102 Year Old Fukushima Man Commits Suicide, Family Sue TEPCO

102 year old man commits suicide after his village is declared part of Fukushima evacuation zone

Suicides among the elderly are relatively high in Japan, with WHO statistics showing that in 2009, suicides in the 75+ age group accounted for over 10% of the total number of suicides.

But when a 102-year old man committed suicide in Fukushima the day after his village was declared part of the evacuation zone in April 2011, his family did not see his death as being a straightforward suicide. So now they are suing TEPCO, the beleaguered company who ran the Fukushima nuclear plant, for 60,000,000 yen — that’s almost $500,000.

But what price will a court put on a 102 year old life? And what difference will all that money make to the family’s grief? Netizens aren’t quite sure.

From Yahoo! Japan:

102 Year Old man Commits Suicide, Family Sue TEPCO For Compensation


On July 27, it was revealed during an interview with the legal team representing the family of Ogikubo Fumio, that three of Ogikubo’s relatives, who had been preparing to sue TEPCO would lodge a case with the Fukushima district court on July 29 asking for around 60000000 yen in compensation from the company, claiming that the reason that 102 year old Ogikubo Fumio committed suicide in Iitate Village in April 2011 was because of the nuclear accident. This is the fourth case where a family have sued TEPCO claiming that the cause of suicide for a family member was the nuclear accident.

The family members who are bringing the suit are Ogikubo Mieko (62), the wife of Fumio’s eldest son, Ichio (deceased), and Fumio’s two grandchildren.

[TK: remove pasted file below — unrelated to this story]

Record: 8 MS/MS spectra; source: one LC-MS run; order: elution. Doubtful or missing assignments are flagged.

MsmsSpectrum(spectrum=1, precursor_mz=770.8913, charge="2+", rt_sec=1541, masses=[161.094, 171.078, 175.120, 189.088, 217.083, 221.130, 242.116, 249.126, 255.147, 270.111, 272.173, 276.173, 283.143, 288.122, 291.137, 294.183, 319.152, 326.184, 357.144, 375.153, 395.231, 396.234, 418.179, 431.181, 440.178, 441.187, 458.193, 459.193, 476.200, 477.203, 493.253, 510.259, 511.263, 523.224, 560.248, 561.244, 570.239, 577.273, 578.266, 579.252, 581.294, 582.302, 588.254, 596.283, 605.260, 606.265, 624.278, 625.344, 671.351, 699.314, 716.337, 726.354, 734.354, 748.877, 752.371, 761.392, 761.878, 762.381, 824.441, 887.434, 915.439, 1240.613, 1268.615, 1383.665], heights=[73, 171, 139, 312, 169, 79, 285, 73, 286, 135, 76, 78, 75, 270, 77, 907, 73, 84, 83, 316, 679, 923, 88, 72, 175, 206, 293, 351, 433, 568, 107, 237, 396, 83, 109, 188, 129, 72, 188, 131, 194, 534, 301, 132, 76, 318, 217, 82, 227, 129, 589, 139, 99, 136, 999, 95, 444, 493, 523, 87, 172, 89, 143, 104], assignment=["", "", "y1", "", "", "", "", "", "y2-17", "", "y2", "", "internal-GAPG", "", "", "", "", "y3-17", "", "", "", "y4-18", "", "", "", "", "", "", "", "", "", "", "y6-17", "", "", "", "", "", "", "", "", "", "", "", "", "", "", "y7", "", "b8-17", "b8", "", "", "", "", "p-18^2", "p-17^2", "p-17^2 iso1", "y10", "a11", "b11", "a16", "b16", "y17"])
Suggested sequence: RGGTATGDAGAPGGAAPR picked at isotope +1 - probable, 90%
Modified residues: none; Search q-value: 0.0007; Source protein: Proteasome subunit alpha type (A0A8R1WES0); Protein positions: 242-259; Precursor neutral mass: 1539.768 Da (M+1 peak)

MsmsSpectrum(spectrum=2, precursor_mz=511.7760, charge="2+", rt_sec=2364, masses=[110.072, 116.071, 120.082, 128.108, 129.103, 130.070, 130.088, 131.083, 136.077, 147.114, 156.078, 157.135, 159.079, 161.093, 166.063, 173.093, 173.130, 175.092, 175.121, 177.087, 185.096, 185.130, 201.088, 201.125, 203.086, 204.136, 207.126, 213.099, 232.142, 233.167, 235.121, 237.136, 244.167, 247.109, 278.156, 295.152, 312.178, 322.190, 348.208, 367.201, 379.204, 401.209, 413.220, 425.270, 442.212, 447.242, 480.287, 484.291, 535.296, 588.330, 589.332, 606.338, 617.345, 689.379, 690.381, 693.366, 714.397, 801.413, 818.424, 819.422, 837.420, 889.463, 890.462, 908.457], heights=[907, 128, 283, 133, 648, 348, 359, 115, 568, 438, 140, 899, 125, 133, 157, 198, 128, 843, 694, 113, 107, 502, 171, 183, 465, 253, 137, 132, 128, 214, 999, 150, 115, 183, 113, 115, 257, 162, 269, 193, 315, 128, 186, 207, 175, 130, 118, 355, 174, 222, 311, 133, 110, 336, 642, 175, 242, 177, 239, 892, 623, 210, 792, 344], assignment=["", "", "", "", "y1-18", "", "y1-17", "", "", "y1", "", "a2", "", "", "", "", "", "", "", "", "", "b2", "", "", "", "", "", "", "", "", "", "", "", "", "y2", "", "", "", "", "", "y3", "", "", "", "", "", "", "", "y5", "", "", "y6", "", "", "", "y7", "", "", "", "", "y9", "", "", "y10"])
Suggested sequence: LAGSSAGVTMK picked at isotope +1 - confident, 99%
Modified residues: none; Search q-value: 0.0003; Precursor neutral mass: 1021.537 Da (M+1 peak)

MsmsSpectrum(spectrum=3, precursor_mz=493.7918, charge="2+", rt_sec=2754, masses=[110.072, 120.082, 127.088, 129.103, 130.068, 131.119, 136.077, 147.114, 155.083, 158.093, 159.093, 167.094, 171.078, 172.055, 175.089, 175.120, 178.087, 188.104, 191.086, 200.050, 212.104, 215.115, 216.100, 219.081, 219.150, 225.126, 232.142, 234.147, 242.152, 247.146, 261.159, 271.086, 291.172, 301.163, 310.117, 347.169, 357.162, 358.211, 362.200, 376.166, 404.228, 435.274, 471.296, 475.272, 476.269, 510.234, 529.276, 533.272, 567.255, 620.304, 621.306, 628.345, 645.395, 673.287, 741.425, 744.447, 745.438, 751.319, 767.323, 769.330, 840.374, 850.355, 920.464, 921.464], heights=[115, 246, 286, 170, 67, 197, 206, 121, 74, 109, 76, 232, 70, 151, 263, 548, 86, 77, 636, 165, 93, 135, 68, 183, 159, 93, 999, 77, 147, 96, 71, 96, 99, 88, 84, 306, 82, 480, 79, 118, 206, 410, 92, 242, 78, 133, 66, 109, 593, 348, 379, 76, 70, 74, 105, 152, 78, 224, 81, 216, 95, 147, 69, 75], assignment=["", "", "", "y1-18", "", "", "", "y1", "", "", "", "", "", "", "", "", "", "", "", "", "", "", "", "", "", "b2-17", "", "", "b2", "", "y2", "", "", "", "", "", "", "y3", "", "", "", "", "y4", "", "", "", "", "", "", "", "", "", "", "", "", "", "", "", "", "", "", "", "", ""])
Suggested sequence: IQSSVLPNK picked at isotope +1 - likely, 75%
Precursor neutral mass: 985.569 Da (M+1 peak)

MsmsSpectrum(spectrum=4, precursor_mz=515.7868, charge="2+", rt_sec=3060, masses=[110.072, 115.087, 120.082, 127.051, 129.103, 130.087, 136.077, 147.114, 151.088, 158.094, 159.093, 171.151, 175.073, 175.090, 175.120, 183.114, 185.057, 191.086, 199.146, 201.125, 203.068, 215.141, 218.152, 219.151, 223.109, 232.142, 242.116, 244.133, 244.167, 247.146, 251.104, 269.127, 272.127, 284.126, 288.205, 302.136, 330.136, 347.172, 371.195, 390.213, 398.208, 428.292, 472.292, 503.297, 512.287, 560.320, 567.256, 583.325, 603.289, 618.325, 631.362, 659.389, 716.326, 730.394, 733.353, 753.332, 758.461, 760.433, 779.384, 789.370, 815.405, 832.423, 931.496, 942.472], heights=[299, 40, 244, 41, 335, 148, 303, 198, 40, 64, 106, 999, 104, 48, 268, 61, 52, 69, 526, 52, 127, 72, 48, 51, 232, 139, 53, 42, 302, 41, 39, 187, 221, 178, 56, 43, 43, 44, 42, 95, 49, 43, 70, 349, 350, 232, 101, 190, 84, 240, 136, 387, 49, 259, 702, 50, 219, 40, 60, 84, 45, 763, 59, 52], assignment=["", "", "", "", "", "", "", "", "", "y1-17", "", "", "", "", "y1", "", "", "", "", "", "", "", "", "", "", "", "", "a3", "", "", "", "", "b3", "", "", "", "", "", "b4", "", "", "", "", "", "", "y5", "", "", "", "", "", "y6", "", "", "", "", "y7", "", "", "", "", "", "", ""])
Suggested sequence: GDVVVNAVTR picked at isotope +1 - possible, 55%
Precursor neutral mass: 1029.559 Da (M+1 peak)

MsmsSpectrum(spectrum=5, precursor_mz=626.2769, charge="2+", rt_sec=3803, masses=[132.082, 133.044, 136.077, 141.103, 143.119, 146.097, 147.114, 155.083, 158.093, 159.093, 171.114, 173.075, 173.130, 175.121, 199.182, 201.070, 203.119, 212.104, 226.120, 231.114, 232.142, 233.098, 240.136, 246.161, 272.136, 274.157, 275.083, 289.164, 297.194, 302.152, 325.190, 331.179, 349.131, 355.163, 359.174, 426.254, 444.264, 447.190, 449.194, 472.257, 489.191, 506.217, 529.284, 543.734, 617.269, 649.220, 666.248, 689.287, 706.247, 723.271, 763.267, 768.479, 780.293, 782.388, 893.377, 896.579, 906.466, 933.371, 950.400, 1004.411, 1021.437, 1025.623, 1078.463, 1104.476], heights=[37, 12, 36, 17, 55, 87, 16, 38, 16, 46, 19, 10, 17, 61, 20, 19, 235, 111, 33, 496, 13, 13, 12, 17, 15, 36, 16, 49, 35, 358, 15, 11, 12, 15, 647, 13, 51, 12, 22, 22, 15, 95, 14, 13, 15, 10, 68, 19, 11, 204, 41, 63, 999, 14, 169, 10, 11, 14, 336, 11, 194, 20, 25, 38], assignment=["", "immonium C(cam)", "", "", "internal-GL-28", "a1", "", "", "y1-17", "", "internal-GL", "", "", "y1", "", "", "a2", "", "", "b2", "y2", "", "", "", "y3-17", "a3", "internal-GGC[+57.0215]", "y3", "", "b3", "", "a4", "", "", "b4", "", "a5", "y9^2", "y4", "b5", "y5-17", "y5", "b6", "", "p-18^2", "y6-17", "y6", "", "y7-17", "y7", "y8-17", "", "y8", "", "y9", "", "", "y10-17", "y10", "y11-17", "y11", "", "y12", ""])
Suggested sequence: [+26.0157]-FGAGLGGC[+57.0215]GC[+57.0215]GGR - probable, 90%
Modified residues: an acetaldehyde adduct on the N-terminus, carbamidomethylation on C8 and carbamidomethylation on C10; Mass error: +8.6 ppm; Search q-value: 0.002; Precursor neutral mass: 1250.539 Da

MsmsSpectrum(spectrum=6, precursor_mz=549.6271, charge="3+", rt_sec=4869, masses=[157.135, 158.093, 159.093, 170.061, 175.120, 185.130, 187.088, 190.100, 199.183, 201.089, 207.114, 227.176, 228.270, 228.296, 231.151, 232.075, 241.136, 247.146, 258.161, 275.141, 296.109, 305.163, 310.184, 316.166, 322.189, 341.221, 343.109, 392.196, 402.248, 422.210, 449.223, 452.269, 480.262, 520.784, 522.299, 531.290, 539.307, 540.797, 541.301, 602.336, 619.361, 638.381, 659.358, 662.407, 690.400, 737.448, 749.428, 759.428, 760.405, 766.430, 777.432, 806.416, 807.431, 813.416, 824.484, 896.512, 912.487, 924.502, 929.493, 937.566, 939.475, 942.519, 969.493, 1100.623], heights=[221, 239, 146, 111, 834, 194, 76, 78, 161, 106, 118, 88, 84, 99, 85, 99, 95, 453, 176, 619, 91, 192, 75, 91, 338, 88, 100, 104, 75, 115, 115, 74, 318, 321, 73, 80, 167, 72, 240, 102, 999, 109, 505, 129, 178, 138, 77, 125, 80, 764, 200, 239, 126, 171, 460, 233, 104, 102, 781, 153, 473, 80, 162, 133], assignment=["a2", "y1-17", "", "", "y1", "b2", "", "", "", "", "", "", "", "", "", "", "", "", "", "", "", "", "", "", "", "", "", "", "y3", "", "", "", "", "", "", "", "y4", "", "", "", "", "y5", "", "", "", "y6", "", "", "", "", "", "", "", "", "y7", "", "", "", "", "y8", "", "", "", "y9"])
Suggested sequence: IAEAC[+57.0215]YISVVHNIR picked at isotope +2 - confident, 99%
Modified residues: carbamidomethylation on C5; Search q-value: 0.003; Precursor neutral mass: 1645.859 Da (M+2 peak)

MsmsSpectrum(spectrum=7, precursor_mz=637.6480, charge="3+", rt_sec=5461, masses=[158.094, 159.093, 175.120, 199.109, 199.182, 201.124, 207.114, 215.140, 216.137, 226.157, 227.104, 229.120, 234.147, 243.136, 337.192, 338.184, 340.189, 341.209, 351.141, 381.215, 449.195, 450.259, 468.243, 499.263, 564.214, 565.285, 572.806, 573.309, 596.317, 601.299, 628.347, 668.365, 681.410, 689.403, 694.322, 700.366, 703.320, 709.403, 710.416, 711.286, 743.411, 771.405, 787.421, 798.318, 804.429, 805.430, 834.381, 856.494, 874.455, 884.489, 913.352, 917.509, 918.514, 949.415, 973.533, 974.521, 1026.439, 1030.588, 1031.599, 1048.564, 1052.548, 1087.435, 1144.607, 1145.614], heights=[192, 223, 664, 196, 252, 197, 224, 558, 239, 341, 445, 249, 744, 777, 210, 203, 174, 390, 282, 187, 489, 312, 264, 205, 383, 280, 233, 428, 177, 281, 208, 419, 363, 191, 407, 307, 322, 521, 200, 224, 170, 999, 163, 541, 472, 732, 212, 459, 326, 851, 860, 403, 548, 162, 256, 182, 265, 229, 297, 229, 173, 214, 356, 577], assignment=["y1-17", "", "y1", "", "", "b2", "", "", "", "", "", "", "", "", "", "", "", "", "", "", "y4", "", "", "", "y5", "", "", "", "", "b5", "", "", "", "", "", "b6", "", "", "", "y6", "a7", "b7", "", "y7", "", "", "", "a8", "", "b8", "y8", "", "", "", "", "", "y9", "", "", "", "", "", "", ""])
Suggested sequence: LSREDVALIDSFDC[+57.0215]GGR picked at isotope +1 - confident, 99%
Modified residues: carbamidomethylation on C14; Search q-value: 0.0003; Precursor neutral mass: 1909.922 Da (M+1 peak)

According to Ogikubo Mieko and the legal team, at dawn on April 12 2011, the day after he discovered that his village had been designated as part of the planned evacuation zone, Fumio committed suicide by hanging himself at his home.

Fumio is said to have had no physical handicaps, and was a happy, healthy individual who was even able to prepare his own meals and dress himelf. On April 11, the day before he committed suicide, he mentioned as he saw on the news that his village was to be part of the evacuate zone that “I suppose I’ll have to leave here. But this is where I want to be. I guess I’ve lived a little too long, huh”.

Ogikubo Mieko stated that “Had there been no nuclear accident, then I can’t help but think that he’d still be here, healthy. Precisely because he was elderly meant that every second was precious to him. I want to get justice for him”.

Comments from Yahoo! Japan:

碓井 真史: (Professor at Niigata Seiryo University Graduate School (Psychology))

When compared with the death of a young person, we feel that with the death of an elderly person they have at least “lived a full life”. However, even if someone dies at 100, the family of the deceased will wish that the person had been able to live a year, even six months more. If the person commits suicide following an incident and does not die from illness, then the family feel this all the more. For the elderly, sudden changes in their environment, such as moving home, cause far greater stress than they do for young people. Suicide among the elderly is frequently a suicide of realization. If their remaining years are going to make them suffer psychologically, then they feel that they’d rather die now. They also feel the burden of being a nuisance to those around them.
The compensation paid out in cases of elderly deaths where the person was in their 70s or 80s is higher than ever before (in a traffic accident, it is around 20000000 — 30000000 yen). In a judgement from June where a 67 year old man had committed suicide following the nuclear accident, TEPCO was ordered to pay around 27000000 yen in compensation from a suit asking for 87000000 yen. Looking at things like this, it does not seem so nonsensical to ask for damages of 60000000 yen in this case; however, what will the court think of a 102 year old life?


His son’s wife…